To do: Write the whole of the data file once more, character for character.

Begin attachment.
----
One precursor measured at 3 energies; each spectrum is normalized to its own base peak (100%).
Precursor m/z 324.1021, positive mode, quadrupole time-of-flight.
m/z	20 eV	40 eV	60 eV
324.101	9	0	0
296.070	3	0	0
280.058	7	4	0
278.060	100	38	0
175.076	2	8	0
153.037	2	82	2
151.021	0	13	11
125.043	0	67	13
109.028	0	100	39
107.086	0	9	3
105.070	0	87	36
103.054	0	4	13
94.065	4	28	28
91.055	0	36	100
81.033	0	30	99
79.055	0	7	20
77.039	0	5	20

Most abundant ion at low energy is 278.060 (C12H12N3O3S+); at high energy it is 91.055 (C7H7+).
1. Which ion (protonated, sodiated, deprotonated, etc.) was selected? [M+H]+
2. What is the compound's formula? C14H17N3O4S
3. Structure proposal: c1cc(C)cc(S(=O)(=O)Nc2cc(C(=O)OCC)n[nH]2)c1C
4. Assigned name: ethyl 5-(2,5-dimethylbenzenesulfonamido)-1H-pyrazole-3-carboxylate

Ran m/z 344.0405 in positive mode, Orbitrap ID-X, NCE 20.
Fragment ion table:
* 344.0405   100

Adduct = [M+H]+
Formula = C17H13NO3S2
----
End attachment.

One precursor measured at 3 energies; each spectrum is normalized to its own base peak (100%).
Precursor m/z 324.1021, positive mode, quadrupole time-of-flight.
m/z	20 eV	40 eV	60 eV
324.101	9	0	0
296.070	3	0	0
280.058	7	4	0
278.060	100	38	0
175.076	2	8	0
153.037	2	82	2
151.021	0	13	11
125.043	0	67	13
109.028	0	100	39
107.086	0	9	3
105.070	0	87	36
103.054	0	4	13
94.065	4	28	28
91.055	0	36	100
81.033	0	30	99
79.055	0	7	20
77.039	0	5	20

Most abundant ion at low energy is 278.060 (C12H12N3O3S+); at high energy it is 91.055 (C7H7+).
1. Which ion (protonated, sodiated, deprotonated, etc.) was selected? [M+H]+
2. What is the compound's formula? C14H17N3O4S
3. Structure proposal: c1cc(C)cc(S(=O)(=O)Nc2cc(C(=O)OCC)n[nH]2)c1C
4. Assigned name: ethyl 5-(2,5-dimethylbenzenesulfonamido)-1H-pyrazole-3-carboxylate

Ran m/z 344.0405 in positive mode, Orbitrap ID-X, NCE 20.
Fragment ion table:
* 344.0405   100

Adduct = [M+H]+
Formula = C17H13NO3S2